In a 121-page report released last week, Human Rights Watch chronicles the dismal fates of 34 prominent political prisoners jailed in Uzbekistan. The report highlights larger trends of political repression in Uzbekistan, shedding light on the government’s “attempt to suppress a wide range of independent activity that occurs beyond strict state control.”
Using information gathered from more than 150 interviews with the relatives of prisoners, their lawyers, other human rights activists, former government officials, and former prisoners, the report includes detailed profiles of the prisoners and their harrowing experiences with Uzbekistan’s justice system.
Nearly half of the prisoners profiled in the report are rights activists. Journalists, independent religious figures, government critics, and witnesses to the 2005 Andijan massacre account for the rest. Several of the prisoners mentioned in the report are over 60 years old; four are women.Enjoying this article? Click here to subscribe for full access. Just $5 a month.
Though the report highlights only 34 prisoners, it is estimated that there are between 7,000 and 12,000 political prisoners in Uzbek jails.
One of the prisoners profiled in the report is Isroiljon Kholdorov, now 63. He had been the chairperson of the Andijan branch of Uzbekistan’s only registered human rights organization in 2005. Following the May 15, 2005 shooting of protesters in Andijan, Kholdorov spoke to international media about seeing mass graves after the massacre. Later that year his home was searched by police and he was forbidden from leaving the country. Kholdorov immediately fled to neighboring Kyrgyzstan.
That was not far enough, however.
“On June 10, 2006, Uzbek security services kidnapped Kholdorov in the city of Osh, Kyrgyzstan on his way home from the UNHCR office and forcibly returned him to Uzbekistan,” Human Rights Watch has noted. With less than a year left on his prison term in July 2012, Kholdorov was sentenced to an additional three years due to “such infractions as ‘not getting up when called’ and refusing to lift a heavy object when asked to by a prison guard.”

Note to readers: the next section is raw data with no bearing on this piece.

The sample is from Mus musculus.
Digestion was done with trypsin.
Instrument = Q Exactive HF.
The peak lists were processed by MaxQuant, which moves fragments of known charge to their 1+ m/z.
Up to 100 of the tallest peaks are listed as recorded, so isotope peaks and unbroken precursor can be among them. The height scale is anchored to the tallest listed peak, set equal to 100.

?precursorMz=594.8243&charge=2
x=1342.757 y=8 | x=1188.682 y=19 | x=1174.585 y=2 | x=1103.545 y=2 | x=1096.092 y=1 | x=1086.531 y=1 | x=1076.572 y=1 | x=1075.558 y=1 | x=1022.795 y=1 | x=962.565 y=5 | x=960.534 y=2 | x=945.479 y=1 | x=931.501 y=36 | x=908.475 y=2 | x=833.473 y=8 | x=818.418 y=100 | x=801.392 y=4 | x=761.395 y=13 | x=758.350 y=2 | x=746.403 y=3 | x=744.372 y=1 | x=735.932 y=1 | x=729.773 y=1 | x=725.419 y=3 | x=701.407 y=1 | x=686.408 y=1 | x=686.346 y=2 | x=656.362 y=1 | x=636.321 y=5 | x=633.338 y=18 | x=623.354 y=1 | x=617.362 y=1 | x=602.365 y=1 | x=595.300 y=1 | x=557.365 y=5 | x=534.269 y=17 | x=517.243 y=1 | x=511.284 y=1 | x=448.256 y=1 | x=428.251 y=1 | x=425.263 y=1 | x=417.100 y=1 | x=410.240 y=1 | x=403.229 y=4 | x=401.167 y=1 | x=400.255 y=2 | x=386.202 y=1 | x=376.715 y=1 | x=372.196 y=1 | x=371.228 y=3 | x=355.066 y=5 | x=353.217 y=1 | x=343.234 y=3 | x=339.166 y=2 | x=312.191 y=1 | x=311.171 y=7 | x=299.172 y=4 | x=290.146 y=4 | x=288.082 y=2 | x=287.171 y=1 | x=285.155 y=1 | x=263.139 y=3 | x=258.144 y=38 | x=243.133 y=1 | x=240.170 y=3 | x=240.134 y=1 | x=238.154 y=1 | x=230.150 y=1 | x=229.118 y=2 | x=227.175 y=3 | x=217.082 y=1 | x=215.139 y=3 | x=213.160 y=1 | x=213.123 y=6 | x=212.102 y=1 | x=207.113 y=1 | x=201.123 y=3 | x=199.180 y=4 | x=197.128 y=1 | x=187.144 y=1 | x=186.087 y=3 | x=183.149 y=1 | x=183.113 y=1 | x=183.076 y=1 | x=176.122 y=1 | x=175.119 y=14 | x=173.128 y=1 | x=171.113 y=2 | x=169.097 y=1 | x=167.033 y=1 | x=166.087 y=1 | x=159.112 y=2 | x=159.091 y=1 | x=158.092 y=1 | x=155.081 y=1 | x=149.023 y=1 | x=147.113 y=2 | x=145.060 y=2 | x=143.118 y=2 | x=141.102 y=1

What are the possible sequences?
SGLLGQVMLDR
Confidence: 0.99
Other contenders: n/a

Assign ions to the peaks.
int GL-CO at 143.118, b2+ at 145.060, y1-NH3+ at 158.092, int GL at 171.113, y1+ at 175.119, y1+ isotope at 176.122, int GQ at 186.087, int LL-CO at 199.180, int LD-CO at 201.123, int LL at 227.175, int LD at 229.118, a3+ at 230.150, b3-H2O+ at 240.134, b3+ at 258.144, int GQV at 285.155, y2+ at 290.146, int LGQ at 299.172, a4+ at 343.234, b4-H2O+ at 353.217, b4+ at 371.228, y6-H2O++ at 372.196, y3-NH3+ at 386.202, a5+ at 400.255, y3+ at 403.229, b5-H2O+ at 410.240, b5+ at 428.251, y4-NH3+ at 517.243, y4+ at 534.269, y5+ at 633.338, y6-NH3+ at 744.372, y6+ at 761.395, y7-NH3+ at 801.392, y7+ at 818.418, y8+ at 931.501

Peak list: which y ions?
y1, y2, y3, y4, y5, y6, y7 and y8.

Among the human rights abuses outlined in the report are 29 “credible allegations of torture or ill-treatment,” 18 cases of prisoners being denied access to counsel, 11 instances of sentences being arbitrarily extended, and at least six cases of imprisonment for 15 years or longer.
The report’s recommendations are targeted to the government of Uzbekistan, demanding the unconditional release of the persons detailed in the report, immediate steps to eliminate torture, provision of fair trials, compliance with UN conventions against torture, and the allowance of unimpeded independent monitoring of Uzbek prisons.
In addition to recommendations for the Uzbek government, the report provides several recommendations for the EU, U.S., and UN, including: elevating human rights in bilateral agendas, establishing set timelines for improvements and ensuring that specific policy consequences for lack of progress are imposed.
When the Uzbek government has faced “sustained external pressure, including sanctions, [and] restrictions on military assistance” in the past, the report says it has responded with incremental steps to improve human rights. In the absence of such pressure, however, the government reverts to either defiance of international calls for improving human rights or denial of the existence of political prisoners in Uzbekistan. Both the U.S. and EU have occasionally criticized the Uzbek government’s abuses in public; “however, their criticism and public diplomacy have softened over the past five years.”
A decade after the Andijan massacre, denial and defiance remain the modus operandi of the Uzbek government. The U.S. and others have been shy about criticizing Uzbekistan because of its logistical importance to the war in Afghanistan. But once the wider mission in Afghanistan has ended, Western nations may have an opportunity to alter the course and tone of their relationships with Uzbekistan.